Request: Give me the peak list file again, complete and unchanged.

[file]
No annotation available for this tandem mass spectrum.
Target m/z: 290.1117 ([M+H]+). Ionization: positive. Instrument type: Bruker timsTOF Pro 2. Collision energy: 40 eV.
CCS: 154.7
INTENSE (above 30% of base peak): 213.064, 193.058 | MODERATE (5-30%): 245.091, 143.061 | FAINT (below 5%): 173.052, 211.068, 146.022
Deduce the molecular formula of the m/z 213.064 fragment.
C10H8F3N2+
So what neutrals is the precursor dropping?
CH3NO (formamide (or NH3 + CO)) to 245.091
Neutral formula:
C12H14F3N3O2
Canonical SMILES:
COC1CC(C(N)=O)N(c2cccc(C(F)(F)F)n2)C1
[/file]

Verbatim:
No annotation available for this tandem mass spectrum.
Target m/z: 290.1117 ([M+H]+). Ionization: positive. Instrument type: Bruker timsTOF Pro 2. Collision energy: 40 eV.
CCS: 154.7
INTENSE (above 30% of base peak): 213.064, 193.058 | MODERATE (5-30%): 245.091, 143.061 | FAINT (below 5%): 173.052, 211.068, 146.022
Deduce the molecular formula of the m/z 213.064 fragment.
C10H8F3N2+
So what neutrals is the precursor dropping?
CH3NO (formamide (or NH3 + CO)) to 245.091
Neutral formula:
C12H14F3N3O2
Canonical SMILES:
COC1CC(C(N)=O)N(c2cccc(C(F)(F)F)n2)C1